The Center for American Progress (CAP), linked to the Democratic Party establishment, and the American Enterprise Institute (AEI), which is close to the Republican Party, have issued two long papers in recent months reflecting their high anxiety over the rapid growth of populism on both sides of the Atlantic — especially in light of the shocking success of both Bernie Sanders and Donald Trump against Hillary Clinton and mainstream Republicans during the 2016 presidential election cycle.

But the papers suggest that neither organization is ready to depart from the economic and military policies preferred by the powerful elites that still control the two major parties. And the more recent paper attacks Jill Stein and Bernie Sanders for being insufficiently hawkish in regard to Russia and the North Atlantic Treaty Organization (NATO).
Yes, this all seems correct. And as to "the powerful elite" "that still control the" Democrats: These are Hillary Clinton (whom I suspect again expects to battle with Trump in 2010), Nancy Pelosi, Tom Perez etc. I think they started selling out under Bill Clinton, and they still are, and indeed the two Clintons by themselves assembled more than $100 million dollars, after Bill's presidency.

And that - a lot of money for themselves - seems the main end of both the leading Democrats and the leading Republicans, and as long as that is the case, plutocracy rules and democracy is dead.

Here is more:
The authors of that paper further identified a series of “striking commonalities” between left-wing and right-wing populism in the United States regarding attitudes toward key issues: “deep suspicion of America’s overseas military actions; alarm about the rise of a surveillance state; mistrust of major institutions; and suspicion of global elites.”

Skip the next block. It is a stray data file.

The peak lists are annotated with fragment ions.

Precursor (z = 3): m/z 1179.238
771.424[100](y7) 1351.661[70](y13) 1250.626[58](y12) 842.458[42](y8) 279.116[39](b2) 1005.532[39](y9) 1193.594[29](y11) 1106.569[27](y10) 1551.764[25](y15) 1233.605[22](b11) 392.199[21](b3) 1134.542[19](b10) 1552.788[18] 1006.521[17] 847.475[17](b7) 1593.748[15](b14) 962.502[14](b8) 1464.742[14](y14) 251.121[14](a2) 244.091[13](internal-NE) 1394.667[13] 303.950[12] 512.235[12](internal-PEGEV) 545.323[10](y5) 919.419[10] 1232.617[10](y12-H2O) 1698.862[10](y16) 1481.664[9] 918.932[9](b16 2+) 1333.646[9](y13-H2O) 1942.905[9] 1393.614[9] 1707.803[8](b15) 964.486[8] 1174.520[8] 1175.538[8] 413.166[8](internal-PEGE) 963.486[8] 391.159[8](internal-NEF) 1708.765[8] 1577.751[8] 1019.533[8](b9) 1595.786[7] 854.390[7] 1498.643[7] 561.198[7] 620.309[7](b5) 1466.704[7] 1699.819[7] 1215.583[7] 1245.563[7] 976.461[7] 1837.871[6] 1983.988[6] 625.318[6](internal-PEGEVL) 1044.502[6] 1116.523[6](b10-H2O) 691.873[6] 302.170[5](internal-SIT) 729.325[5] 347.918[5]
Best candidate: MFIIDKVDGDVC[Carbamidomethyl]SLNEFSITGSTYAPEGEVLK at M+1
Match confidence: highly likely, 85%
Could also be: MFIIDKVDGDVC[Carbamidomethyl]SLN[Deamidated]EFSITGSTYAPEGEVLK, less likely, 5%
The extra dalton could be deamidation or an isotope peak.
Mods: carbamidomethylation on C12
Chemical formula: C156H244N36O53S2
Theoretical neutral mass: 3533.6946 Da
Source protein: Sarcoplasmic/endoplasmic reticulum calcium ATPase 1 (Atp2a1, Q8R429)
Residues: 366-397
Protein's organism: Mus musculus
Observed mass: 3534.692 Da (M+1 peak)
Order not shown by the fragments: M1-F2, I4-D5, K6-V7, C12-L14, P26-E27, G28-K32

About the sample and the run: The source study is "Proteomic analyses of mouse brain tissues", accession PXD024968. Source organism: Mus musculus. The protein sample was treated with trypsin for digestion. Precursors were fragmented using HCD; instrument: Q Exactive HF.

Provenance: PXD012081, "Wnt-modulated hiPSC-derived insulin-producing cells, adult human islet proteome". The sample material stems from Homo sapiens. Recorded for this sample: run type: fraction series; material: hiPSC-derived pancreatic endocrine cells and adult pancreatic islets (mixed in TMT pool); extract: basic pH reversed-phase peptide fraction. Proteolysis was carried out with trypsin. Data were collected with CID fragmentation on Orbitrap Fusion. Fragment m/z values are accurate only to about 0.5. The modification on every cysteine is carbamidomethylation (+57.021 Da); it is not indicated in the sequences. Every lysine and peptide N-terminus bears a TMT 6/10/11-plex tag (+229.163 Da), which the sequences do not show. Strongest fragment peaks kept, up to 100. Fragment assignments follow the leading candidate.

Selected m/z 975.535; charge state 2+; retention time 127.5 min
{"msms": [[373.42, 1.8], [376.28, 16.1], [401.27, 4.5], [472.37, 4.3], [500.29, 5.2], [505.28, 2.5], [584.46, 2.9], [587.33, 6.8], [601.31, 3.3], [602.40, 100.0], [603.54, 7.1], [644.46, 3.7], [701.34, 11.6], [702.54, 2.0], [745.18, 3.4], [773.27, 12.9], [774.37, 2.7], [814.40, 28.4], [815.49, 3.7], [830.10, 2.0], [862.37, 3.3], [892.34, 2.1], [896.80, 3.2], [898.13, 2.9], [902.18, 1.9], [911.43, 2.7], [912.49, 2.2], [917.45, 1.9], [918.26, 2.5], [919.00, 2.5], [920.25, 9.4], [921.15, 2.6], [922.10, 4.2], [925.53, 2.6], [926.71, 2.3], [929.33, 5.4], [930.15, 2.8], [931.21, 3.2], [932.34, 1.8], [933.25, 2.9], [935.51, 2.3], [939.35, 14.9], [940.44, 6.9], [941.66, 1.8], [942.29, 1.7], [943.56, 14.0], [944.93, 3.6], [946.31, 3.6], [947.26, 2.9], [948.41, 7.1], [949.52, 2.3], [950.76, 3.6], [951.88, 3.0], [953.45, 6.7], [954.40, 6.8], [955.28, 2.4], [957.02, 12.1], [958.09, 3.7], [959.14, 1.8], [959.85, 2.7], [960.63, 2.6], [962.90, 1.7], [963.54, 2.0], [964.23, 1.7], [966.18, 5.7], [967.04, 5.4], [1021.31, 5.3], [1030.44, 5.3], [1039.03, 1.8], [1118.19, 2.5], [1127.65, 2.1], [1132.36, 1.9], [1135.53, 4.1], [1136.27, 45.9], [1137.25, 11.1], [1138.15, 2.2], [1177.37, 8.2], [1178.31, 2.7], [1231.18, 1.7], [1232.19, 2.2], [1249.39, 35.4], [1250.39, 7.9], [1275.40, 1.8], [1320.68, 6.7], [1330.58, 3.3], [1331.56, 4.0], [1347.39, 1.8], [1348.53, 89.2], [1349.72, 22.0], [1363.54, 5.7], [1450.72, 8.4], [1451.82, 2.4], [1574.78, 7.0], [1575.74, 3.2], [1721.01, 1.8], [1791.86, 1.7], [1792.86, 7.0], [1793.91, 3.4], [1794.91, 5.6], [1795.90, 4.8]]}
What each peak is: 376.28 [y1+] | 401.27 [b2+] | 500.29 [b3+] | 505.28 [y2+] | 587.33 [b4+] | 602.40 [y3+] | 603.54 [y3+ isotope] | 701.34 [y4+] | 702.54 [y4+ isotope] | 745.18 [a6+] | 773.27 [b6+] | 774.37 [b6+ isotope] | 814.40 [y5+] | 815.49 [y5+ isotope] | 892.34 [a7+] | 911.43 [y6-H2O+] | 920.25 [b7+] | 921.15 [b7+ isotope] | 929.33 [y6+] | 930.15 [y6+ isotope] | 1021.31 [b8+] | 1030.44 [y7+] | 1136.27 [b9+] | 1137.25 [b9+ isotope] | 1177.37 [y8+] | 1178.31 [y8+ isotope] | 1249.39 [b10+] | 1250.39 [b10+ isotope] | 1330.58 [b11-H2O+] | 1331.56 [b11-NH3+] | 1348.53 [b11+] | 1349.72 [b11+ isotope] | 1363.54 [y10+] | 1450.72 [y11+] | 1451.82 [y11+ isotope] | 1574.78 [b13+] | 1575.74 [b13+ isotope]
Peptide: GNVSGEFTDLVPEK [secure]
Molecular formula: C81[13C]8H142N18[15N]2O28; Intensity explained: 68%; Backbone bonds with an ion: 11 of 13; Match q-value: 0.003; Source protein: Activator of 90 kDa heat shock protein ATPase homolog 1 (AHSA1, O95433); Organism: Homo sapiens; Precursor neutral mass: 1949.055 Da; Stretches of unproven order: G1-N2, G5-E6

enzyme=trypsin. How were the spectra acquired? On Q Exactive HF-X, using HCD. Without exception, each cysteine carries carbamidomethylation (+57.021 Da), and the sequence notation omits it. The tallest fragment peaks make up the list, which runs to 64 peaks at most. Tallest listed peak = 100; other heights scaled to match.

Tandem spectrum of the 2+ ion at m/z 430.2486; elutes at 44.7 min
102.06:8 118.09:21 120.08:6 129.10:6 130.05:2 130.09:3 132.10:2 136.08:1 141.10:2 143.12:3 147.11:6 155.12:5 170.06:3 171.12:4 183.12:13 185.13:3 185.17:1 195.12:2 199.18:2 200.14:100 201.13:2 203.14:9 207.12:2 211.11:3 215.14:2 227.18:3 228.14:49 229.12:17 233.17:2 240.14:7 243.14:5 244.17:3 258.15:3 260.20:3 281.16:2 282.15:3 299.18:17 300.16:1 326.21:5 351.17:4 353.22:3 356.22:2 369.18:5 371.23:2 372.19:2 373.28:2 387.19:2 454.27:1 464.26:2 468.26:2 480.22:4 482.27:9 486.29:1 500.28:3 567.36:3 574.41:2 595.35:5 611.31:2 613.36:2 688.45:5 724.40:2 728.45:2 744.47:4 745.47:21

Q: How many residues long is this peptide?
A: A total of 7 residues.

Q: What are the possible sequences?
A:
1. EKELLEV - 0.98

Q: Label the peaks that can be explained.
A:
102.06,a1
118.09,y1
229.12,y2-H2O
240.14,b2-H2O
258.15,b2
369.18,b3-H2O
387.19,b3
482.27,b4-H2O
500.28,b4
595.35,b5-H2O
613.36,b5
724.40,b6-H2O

In fact, I have no idea what most writers mean by "populism", and in fact I think there is no core meaning (except perhaps: what ordinary voters want, and demonstrate for or against, as contrasted with what the rich leaderships of either American party pretend they want).

And as a matter of fact, I do share the four concerns mentioned in the last quoted paragraph.

Here is more:
The authors refer to a “deepening frustration” over a globalization that had brought “unprecedented worldwide growth” but also “led to economic stagnation and structural unemployment, particularly in the West.” They further acknowledge that the financial crisis of 2008 had an “impact on the middle class in developed economies as well as confidence in the free enterprise system’s ability to deliver shared prosperity.”

The authors warn that the “threat of authoritarian populism will not recede unless a new generation of political leaders offers a credible agenda for improving people’s lives that is more appealing to the public than the populist alternatives.”